Me, I’m on the website looking at the neighborhood public schools and checking out their report cards and getting that sinking feeling – the one that I got when I FIRST looked at these schools and decided I was not sending my kids there. The one that is closest to us, which is the one I am sure they have to go to, is a regular public school, but on its own website as well as in several parent reviews I read across the web, I saw a lot about Special Education and how great the services were. And that’s incredible, but that’s not the demographic my children fall into. Meanwhile, however, when it comes to dealing with Gifted children, there’s NOTHING, and only 4% of the kids in the school are performing above grade level on the latest state tests, with almost half performing BELOW state level.
Not too happy about that. Not at ALL.
The one school that had a higher percentage of kids performing above state level (25%) is another part of the city, not at all far (I mean, even calling this place a city is really freaking generous), but I have some sneaking feeling that they’ll tell me the kids can’t go there. Which would completely and totally suck ass.
Then the Tech Guru comes home and of course we totally blindside him with this information about going back to school and I say we’re thinking about public school and he says “Or private?”
And I look at him as if he’s crazy, because if we could AFFORD private school they would not have been homeschooled in the FIRST place, but $22K per year, per kid, is fucking INSANE. And they don’t offer financial aid either; at least the one I’m interested in doesn’t until 6th grade, at which point I would sure as hell consider applying.
He continues to look totally bewildered while the children get increasingly excited about going to school, and I get increasingly worried because I cannot fathom sending my gifted daughter to a school where only 4% of the kids are reading above grade level. It’s just…not acceptable in this house. I’m sorry if I sound like a snoot, but when it comes to my children’s brains, I AM.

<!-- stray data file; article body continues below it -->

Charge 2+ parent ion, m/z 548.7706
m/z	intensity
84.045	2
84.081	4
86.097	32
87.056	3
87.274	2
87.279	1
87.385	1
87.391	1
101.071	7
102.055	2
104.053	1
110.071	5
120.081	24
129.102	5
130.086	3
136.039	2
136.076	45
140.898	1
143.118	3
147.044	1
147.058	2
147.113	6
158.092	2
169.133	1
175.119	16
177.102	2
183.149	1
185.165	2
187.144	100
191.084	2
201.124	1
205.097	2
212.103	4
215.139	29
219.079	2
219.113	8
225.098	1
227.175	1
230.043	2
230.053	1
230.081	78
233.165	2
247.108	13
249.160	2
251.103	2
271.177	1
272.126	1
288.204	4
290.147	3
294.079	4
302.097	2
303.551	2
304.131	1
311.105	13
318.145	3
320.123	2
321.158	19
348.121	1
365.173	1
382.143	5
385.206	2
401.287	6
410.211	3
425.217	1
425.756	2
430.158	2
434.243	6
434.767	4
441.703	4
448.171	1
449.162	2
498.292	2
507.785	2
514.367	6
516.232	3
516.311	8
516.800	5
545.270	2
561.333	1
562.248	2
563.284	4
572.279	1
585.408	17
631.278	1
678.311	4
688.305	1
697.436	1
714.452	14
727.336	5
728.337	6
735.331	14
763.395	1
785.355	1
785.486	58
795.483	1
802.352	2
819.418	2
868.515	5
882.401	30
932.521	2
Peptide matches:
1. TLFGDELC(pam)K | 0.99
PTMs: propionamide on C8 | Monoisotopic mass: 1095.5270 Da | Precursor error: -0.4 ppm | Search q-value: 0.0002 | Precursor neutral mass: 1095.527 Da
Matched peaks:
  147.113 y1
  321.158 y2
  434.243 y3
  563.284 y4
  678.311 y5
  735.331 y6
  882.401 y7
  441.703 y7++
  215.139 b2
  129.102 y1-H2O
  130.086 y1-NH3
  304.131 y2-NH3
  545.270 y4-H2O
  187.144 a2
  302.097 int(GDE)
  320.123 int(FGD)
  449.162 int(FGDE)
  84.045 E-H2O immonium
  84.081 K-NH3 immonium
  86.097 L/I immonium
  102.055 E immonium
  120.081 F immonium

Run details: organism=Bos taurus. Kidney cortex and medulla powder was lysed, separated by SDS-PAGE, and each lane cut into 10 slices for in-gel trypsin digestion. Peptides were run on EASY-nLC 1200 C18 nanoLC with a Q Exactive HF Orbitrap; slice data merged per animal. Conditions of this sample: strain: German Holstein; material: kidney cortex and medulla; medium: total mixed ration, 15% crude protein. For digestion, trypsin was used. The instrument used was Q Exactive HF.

Pudding, I could more see, for a YEAR or so. It’s early and while the early years ARE important, if they can just teach his little ass to READ, I’m happy and then I can take over again. And actually, for that purpose I had been considering registering him with the Kumon down the street, figuring maybe they can take my little technophile and get him to read. Punksin, I must admit, was in the (private) school system when she learned to read, although I still maintain, (as did her teachers!) that it was the constant reading AT HOME that got her reading by age 4. Pudding’s already 5 and he’s a different kid but he’s not stupid. And I will respect differences but so much. There comes a point in this house where you just have to perform at a certain level and differences be damned. I don’t accept mediocrity. You need help, I’ll get you help, but you WILL excel.
So tomorrow…we may be going to the Board of Ed to do this. And if they don’t let them in the school I want then I might have to tell them to kiss my ass. I don’t know. It’s also going to be weird because they’ll want records and I don’t have records for Punksin. I mean, I have MY records, but it’s nothing official.
Fuckedy duck, this is going to be interesting. I’m not anti-school; I’m anti-mediocre schools.
Well, it’s time for me to go downstairs and wrap up my meds for the evening. So far so good, right? I’m hanging in there! I haven’t stabbed anyone, slit my own wrists, thrown anything at anyone or across a room…I mean, I’ve been a VERY GOOD GIRL. The only things thus far have been the shakes, the hot flashes, the fumbling and the slightly shorter temper. Just slightly. A teensy weensy.
Keep your goddamn fingers crossed – and your eyes too if you can.
- How I Educated My Family And Friends About My Decision To Homeschool (howtolearn.com)
- HELP – Public Schools, Private Schools or Homeschooling? (adaddyblog.com)
- The Ten Most Important Things You Need To Know About Homeschooling (howtolearn.com)
- Survey ranks homeschooling higher than public schools (costofcollege.wordpress.com)